French Inquisition and the Temptation of Exile (The Times of Israel, 1 February 2017)

François Fillon, whom I endorsed for reasons I explained here, might have to quit the race for the French presidency because of allegations that he arranged phony jobs for his wife.  He was leading in the polls until last week, but no longer.  People in the French Republican party are beginning to discuss a Plan B in case Fillon is forced to quit the race.  The political defenestration of Fillon would be a shame, because he is the only serious candidate capable of rescuing France from its economic decline.

The other main contenders for the 2017 French presidential election are demagogues and amateurs.  The Socialist party recently selected in its primaries Benoît Hamon, a radical whose economic platform makes Jeremy Corbyn and Bernie Sanders look sane.  Marine Le Pen blames China, globalization and the EU for France’s economic woes, a cheap and easy diversion from the fact that the French state overspends and overtaxes, and hasn’t balanced its books since 1974.  Emmanuel Macron is a 39-year-old former banker and Ivy-league graduate who incredibly claims to run against “the system.”

Fillon says that he is the target of a political machination aimed at making it impossible for the French right to win the 2017 presidential election.  Ongoing investigations shall determine whether the allegations against him and his wife are substantiated.  But the French judiciary is finding itself dragged into political battles –either willingly or reluctantly.  The lawsuit against Georges Bensoussan is a case in point.

Bensoussan is a renown French historian who has authored seventeen books on the Holocaust, on Zionism, and on Jewish life in Muslim countries.  In 2002, Bensoussan edited (under a pseudonym) a book titled The Lost Territories of the Republic (“Les territoires perdus de la République”) which claimed among other things that anti-Semitism is alive and kicking among young French Muslims.  By mentioning Muslim anti-Semitism, Bensoussan touched a raw nerve and attracted many enemies.  Far from giving-up, however, Bensoussan has been researching and exposing the phenomenon of Muslim anti-Semitism –thus lengthening the list of his enemies.

In October 2015, Bensoussan claimed on the radio that “We are witnessing the formation of another people within the French nation, a people that is pulling us back from our democratic values.”  He then declared that one of the obstacles to the integration of Muslims in France is their anti-Semitism.  Bensoussan quoted Algerian sociologist Smain Laacher who openly and bravely condemned popular anti-Semitism in Arab societies.  But Laacher denied that he had used the controversial expression referred to by Bensoussan on the radio (namely that Arab mothers feed their babies anti-Semitism while nursing them).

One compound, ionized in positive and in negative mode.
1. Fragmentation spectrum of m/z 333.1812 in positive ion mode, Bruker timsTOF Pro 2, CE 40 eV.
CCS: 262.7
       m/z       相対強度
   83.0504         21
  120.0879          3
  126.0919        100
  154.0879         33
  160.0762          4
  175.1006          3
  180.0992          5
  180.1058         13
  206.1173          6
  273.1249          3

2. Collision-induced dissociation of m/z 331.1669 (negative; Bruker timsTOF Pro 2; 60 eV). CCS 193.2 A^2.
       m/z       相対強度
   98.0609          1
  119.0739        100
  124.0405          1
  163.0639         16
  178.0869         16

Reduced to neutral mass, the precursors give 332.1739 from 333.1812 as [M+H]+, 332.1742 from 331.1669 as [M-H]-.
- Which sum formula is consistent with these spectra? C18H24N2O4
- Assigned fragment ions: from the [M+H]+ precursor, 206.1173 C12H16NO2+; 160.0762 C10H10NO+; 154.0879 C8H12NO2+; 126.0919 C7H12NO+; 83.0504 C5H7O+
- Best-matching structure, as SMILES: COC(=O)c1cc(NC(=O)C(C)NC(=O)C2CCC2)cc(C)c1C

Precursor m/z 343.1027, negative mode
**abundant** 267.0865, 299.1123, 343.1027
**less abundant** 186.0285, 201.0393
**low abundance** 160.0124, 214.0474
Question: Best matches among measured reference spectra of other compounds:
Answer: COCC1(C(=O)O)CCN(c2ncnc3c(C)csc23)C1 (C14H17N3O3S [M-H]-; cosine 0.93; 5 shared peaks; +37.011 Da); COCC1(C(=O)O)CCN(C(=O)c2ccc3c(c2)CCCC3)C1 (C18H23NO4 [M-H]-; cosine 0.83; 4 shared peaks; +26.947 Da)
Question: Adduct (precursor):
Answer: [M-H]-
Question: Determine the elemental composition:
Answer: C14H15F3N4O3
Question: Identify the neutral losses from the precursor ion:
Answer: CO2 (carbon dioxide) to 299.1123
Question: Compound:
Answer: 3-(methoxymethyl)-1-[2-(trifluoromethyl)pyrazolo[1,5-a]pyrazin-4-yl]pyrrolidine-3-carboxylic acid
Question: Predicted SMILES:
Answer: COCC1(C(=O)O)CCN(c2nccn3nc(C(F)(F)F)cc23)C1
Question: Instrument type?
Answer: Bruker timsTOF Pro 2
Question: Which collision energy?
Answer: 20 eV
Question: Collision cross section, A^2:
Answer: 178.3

The French Association Against Islamophobia (“Collectif contre l’Islamophobie en France”) decided to sue Bensoussan for racism and incitement.  It was joined by other French NGOs such as LICRA, SOS Racism, and the League for Human Rights.  Following LICRA’s decision, French philosopher Alain Finkielkraut announced that he was quitting the organization of which he had been a member for many years.  According to Finkilekraut, Bensoussan is being sued for exposing a politically incorrect yet existing phenomenon: Muslim anti-Semitism.  Rather than suing Bensoussan, Finkielkraut says, French Muslims should fight anti-Semitism itself.

The phenomenon of Muslim anti-Semitism in French society was researched by the French think-tank Fondapol and documented in its 2014 report on Anti-Semitism in French Public Opinion (“L’antisémitisme dans l’opinion publique française”).  Bensoussan is far from being the only scholar dealing with this issue.  The “nursing” expression he used on the radio might have been clumsy, but the NGOs suing Bensoussan are clearly using this expression as an excuse to silence him.

“For the first time in my life” said Bensoussan to the judge who heard his testimony in court “I have been tempted by exile” (i.e. leaving France).  If Marine Le Pen wins the 2017 election, Bensoussan’s temptation will surely be boosted.

Leave a Reply

Your email address will not be published. Required fields are marked *